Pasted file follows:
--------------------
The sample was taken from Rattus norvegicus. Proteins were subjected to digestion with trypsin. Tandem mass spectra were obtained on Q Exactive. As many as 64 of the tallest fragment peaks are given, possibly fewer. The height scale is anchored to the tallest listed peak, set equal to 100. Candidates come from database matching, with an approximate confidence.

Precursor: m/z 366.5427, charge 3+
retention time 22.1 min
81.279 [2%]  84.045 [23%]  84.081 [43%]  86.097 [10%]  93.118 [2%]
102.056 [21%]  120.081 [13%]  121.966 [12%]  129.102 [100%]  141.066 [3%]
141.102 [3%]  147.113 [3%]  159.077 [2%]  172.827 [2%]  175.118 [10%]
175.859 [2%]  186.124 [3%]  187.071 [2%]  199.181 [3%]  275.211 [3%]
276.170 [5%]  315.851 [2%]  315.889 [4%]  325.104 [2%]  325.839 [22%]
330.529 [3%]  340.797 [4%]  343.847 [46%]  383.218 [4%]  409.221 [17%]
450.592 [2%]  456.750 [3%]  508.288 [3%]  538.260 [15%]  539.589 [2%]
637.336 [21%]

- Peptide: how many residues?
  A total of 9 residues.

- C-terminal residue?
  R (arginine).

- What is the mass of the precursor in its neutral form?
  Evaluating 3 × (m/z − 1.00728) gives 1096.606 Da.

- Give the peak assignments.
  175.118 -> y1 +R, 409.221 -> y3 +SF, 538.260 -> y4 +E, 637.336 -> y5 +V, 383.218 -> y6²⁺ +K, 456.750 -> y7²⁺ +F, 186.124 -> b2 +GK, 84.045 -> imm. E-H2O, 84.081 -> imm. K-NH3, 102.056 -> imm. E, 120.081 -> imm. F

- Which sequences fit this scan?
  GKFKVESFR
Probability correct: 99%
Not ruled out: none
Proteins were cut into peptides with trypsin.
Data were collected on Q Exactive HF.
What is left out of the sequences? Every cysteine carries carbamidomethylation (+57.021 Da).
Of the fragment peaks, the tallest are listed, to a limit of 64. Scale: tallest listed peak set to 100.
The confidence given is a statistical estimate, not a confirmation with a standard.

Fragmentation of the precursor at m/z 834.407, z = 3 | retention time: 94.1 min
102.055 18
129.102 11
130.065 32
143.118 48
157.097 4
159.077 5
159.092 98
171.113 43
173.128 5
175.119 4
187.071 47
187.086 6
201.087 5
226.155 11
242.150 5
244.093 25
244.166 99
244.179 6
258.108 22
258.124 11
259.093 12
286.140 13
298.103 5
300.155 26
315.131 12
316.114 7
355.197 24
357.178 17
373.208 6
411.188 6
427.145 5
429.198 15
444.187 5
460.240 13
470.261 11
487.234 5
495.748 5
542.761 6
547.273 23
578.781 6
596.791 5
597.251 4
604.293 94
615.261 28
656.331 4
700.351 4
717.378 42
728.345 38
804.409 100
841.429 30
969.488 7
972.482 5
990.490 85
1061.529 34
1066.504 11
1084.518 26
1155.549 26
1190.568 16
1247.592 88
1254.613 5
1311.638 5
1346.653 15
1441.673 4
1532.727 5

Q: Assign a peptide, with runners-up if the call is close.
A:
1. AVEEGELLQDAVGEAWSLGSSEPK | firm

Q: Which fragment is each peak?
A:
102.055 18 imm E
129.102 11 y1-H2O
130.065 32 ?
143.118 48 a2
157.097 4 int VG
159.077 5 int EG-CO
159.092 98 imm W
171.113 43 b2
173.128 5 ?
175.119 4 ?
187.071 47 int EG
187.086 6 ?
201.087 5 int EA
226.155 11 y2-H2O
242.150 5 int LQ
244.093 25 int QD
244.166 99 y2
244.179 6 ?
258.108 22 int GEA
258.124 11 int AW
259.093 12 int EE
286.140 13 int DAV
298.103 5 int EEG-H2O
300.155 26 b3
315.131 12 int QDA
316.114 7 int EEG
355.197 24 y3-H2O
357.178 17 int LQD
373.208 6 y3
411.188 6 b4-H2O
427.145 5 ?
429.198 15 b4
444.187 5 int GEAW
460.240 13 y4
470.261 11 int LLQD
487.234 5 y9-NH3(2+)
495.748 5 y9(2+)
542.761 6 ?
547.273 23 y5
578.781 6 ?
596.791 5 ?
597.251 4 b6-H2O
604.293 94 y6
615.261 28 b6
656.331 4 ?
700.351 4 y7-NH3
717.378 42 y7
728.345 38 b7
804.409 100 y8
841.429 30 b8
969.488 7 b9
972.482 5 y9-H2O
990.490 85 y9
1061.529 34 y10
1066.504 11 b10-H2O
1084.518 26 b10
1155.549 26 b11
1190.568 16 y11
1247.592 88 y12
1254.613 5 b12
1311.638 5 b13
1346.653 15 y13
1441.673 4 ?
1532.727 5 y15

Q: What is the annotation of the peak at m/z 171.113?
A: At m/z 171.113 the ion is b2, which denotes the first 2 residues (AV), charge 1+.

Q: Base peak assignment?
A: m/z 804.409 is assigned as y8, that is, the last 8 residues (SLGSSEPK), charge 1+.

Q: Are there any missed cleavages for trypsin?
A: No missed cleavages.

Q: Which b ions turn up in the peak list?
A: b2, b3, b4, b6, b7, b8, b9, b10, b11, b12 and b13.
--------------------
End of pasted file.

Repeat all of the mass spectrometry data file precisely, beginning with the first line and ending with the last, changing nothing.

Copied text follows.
The sample was taken from Rattus norvegicus. Proteins were subjected to digestion with trypsin. Tandem mass spectra were obtained on Q Exactive. As many as 64 of the tallest fragment peaks are given, possibly fewer. The height scale is anchored to the tallest listed peak, set equal to 100. Candidates come from database matching, with an approximate confidence.

Precursor: m/z 366.5427, charge 3+
retention time 22.1 min
81.279 [2%]  84.045 [23%]  84.081 [43%]  86.097 [10%]  93.118 [2%]
102.056 [21%]  120.081 [13%]  121.966 [12%]  129.102 [100%]  141.066 [3%]
141.102 [3%]  147.113 [3%]  159.077 [2%]  172.827 [2%]  175.118 [10%]
175.859 [2%]  186.124 [3%]  187.071 [2%]  199.181 [3%]  275.211 [3%]
276.170 [5%]  315.851 [2%]  315.889 [4%]  325.104 [2%]  325.839 [22%]
330.529 [3%]  340.797 [4%]  343.847 [46%]  383.218 [4%]  409.221 [17%]
450.592 [2%]  456.750 [3%]  508.288 [3%]  538.260 [15%]  539.589 [2%]
637.336 [21%]

- Peptide: how many residues?
  A total of 9 residues.

- C-terminal residue?
  R (arginine).

- What is the mass of the precursor in its neutral form?
  Evaluating 3 × (m/z − 1.00728) gives 1096.606 Da.

- Give the peak assignments.
  175.118 -> y1 +R, 409.221 -> y3 +SF, 538.260 -> y4 +E, 637.336 -> y5 +V, 383.218 -> y6²⁺ +K, 456.750 -> y7²⁺ +F, 186.124 -> b2 +GK, 84.045 -> imm. E-H2O, 84.081 -> imm. K-NH3, 102.056 -> imm. E, 120.081 -> imm. F

- Which sequences fit this scan?
  GKFKVESFR
Probability correct: 99%
Not ruled out: none
Proteins were cut into peptides with trypsin.
Data were collected on Q Exactive HF.
What is left out of the sequences? Every cysteine carries carbamidomethylation (+57.021 Da).
Of the fragment peaks, the tallest are listed, to a limit of 64. Scale: tallest listed peak set to 100.
The confidence given is a statistical estimate, not a confirmation with a standard.

Fragmentation of the precursor at m/z 834.407, z = 3 | retention time: 94.1 min
102.055 18
129.102 11
130.065 32
143.118 48
157.097 4
159.077 5
159.092 98
171.113 43
173.128 5
175.119 4
187.071 47
187.086 6
201.087 5
226.155 11
242.150 5
244.093 25
244.166 99
244.179 6
258.108 22
258.124 11
259.093 12
286.140 13
298.103 5
300.155 26
315.131 12
316.114 7
355.197 24
357.178 17
373.208 6
411.188 6
427.145 5
429.198 15
444.187 5
460.240 13
470.261 11
487.234 5
495.748 5
542.761 6
547.273 23
578.781 6
596.791 5
597.251 4
604.293 94
615.261 28
656.331 4
700.351 4
717.378 42
728.345 38
804.409 100
841.429 30
969.488 7
972.482 5
990.490 85
1061.529 34
1066.504 11
1084.518 26
1155.549 26
1190.568 16
1247.592 88
1254.613 5
1311.638 5
1346.653 15
1441.673 4
1532.727 5

Q: Assign a peptide, with runners-up if the call is close.
A:
1. AVEEGELLQDAVGEAWSLGSSEPK | firm

Q: Which fragment is each peak?
A:
102.055 18 imm E
129.102 11 y1-H2O
130.065 32 ?
143.118 48 a2
157.097 4 int VG
159.077 5 int EG-CO
159.092 98 imm W
171.113 43 b2
173.128 5 ?
175.119 4 ?
187.071 47 int EG
187.086 6 ?
201.087 5 int EA
226.155 11 y2-H2O
242.150 5 int LQ
244.093 25 int QD
244.166 99 y2
244.179 6 ?
258.108 22 int GEA
258.124 11 int AW
259.093 12 int EE
286.140 13 int DAV
298.103 5 int EEG-H2O
300.155 26 b3
315.131 12 int QDA
316.114 7 int EEG
355.197 24 y3-H2O
357.178 17 int LQD
373.208 6 y3
411.188 6 b4-H2O
427.145 5 ?
429.198 15 b4
444.187 5 int GEAW
460.240 13 y4
470.261 11 int LLQD
487.234 5 y9-NH3(2+)
495.748 5 y9(2+)
542.761 6 ?
547.273 23 y5
578.781 6 ?
596.791 5 ?
597.251 4 b6-H2O
604.293 94 y6
615.261 28 b6
656.331 4 ?
700.351 4 y7-NH3
717.378 42 y7
728.345 38 b7
804.409 100 y8
841.429 30 b8
969.488 7 b9
972.482 5 y9-H2O
990.490 85 y9
1061.529 34 y10
1066.504 11 b10-H2O
1084.518 26 b10
1155.549 26 b11
1190.568 16 y11
1247.592 88 y12
1254.613 5 b12
1311.638 5 b13
1346.653 15 y13
1441.673 4 ?
1532.727 5 y15

Q: What is the annotation of the peak at m/z 171.113?
A: At m/z 171.113 the ion is b2, which denotes the first 2 residues (AV), charge 1+.

Q: Base peak assignment?
A: m/z 804.409 is assigned as y8, that is, the last 8 residues (SLGSSEPK), charge 1+.

Q: Are there any missed cleavages for trypsin?
A: No missed cleavages.

Q: Which b ions turn up in the peak list?
A: b2, b3, b4, b6, b7, b8, b9, b10, b11, b12 and b13.